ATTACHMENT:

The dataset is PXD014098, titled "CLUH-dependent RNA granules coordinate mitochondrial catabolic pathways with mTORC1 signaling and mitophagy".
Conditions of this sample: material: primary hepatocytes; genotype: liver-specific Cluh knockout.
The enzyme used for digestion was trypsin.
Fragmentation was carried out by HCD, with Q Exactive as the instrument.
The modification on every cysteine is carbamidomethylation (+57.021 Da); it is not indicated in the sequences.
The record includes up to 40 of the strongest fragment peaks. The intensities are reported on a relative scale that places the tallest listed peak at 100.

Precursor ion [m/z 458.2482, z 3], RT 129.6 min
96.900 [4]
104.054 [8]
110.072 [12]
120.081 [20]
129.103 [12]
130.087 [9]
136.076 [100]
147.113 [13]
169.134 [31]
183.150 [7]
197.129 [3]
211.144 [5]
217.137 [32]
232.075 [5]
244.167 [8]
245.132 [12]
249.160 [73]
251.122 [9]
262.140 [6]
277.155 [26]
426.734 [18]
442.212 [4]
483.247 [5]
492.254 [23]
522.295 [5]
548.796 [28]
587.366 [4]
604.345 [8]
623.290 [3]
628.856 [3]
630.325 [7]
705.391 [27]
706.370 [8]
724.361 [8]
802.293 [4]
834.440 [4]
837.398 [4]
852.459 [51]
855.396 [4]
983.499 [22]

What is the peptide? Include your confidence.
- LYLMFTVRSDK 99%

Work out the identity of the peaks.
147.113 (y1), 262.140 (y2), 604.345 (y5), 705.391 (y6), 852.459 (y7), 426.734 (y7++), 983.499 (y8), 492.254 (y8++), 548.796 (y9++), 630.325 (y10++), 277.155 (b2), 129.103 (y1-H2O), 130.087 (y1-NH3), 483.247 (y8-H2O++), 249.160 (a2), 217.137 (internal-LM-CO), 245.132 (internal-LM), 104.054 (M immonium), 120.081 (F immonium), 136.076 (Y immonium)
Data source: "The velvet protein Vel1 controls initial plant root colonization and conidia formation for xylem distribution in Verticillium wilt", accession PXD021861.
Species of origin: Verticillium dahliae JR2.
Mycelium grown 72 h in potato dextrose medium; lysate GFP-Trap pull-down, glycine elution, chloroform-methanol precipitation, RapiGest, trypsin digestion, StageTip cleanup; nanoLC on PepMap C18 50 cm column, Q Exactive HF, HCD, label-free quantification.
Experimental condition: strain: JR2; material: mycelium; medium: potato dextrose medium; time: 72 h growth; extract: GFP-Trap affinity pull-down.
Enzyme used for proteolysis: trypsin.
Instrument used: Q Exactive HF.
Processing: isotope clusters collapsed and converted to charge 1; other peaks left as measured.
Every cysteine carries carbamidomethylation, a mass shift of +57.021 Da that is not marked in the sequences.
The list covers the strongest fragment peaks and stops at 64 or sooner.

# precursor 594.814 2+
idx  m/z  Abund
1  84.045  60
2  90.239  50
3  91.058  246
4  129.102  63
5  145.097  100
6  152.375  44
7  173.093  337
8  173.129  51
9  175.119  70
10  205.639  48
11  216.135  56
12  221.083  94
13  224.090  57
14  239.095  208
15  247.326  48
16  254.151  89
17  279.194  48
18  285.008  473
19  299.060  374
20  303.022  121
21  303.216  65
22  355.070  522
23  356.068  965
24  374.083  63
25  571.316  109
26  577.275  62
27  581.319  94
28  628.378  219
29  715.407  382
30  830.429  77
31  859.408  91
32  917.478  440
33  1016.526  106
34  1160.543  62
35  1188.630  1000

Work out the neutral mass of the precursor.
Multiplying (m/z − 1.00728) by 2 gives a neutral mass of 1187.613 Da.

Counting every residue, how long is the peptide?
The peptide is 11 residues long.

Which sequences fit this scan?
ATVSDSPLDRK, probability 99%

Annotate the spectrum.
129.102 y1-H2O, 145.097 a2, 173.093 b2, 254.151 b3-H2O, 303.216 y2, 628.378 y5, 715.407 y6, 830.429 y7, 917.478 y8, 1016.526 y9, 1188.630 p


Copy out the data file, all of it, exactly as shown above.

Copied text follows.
The dataset is PXD014098, titled "CLUH-dependent RNA granules coordinate mitochondrial catabolic pathways with mTORC1 signaling and mitophagy".
Conditions of this sample: material: primary hepatocytes; genotype: liver-specific Cluh knockout.
The enzyme used for digestion was trypsin.
Fragmentation was carried out by HCD, with Q Exactive as the instrument.
The modification on every cysteine is carbamidomethylation (+57.021 Da); it is not indicated in the sequences.
The record includes up to 40 of the strongest fragment peaks. The intensities are reported on a relative scale that places the tallest listed peak at 100.

Precursor ion [m/z 458.2482, z 3], RT 129.6 min
96.900 [4]
104.054 [8]
110.072 [12]
120.081 [20]
129.103 [12]
130.087 [9]
136.076 [100]
147.113 [13]
169.134 [31]
183.150 [7]
197.129 [3]
211.144 [5]
217.137 [32]
232.075 [5]
244.167 [8]
245.132 [12]
249.160 [73]
251.122 [9]
262.140 [6]
277.155 [26]
426.734 [18]
442.212 [4]
483.247 [5]
492.254 [23]
522.295 [5]
548.796 [28]
587.366 [4]
604.345 [8]
623.290 [3]
628.856 [3]
630.325 [7]
705.391 [27]
706.370 [8]
724.361 [8]
802.293 [4]
834.440 [4]
837.398 [4]
852.459 [51]
855.396 [4]
983.499 [22]

What is the peptide? Include your confidence.
- LYLMFTVRSDK 99%

Work out the identity of the peaks.
147.113 (y1), 262.140 (y2), 604.345 (y5), 705.391 (y6), 852.459 (y7), 426.734 (y7++), 983.499 (y8), 492.254 (y8++), 548.796 (y9++), 630.325 (y10++), 277.155 (b2), 129.103 (y1-H2O), 130.087 (y1-NH3), 483.247 (y8-H2O++), 249.160 (a2), 217.137 (internal-LM-CO), 245.132 (internal-LM), 104.054 (M immonium), 120.081 (F immonium), 136.076 (Y immonium)
Data source: "The velvet protein Vel1 controls initial plant root colonization and conidia formation for xylem distribution in Verticillium wilt", accession PXD021861.
Species of origin: Verticillium dahliae JR2.
Mycelium grown 72 h in potato dextrose medium; lysate GFP-Trap pull-down, glycine elution, chloroform-methanol precipitation, RapiGest, trypsin digestion, StageTip cleanup; nanoLC on PepMap C18 50 cm column, Q Exactive HF, HCD, label-free quantification.
Experimental condition: strain: JR2; material: mycelium; medium: potato dextrose medium; time: 72 h growth; extract: GFP-Trap affinity pull-down.
Enzyme used for proteolysis: trypsin.
Instrument used: Q Exactive HF.
Processing: isotope clusters collapsed and converted to charge 1; other peaks left as measured.
Every cysteine carries carbamidomethylation, a mass shift of +57.021 Da that is not marked in the sequences.
The list covers the strongest fragment peaks and stops at 64 or sooner.

# precursor 594.814 2+
idx  m/z  Abund
1  84.045  60
2  90.239  50
3  91.058  246
4  129.102  63
5  145.097  100
6  152.375  44
7  173.093  337
8  173.129  51
9  175.119  70
10  205.639  48
11  216.135  56
12  221.083  94
13  224.090  57
14  239.095  208
15  247.326  48
16  254.151  89
17  279.194  48
18  285.008  473
19  299.060  374
20  303.022  121
21  303.216  65
22  355.070  522
23  356.068  965
24  374.083  63
25  571.316  109
26  577.275  62
27  581.319  94
28  628.378  219
29  715.407  382
30  830.429  77
31  859.408  91
32  917.478  440
33  1016.526  106
34  1160.543  62
35  1188.630  1000

Work out the neutral mass of the precursor.
Multiplying (m/z − 1.00728) by 2 gives a neutral mass of 1187.613 Da.

Counting every residue, how long is the peptide?
The peptide is 11 residues long.

Which sequences fit this scan?
ATVSDSPLDRK, probability 99%

Annotate the spectrum.
129.102 y1-H2O, 145.097 a2, 173.093 b2, 254.151 b3-H2O, 303.216 y2, 628.378 y5, 715.407 y6, 830.429 y7, 917.478 y8, 1016.526 y9, 1188.630 p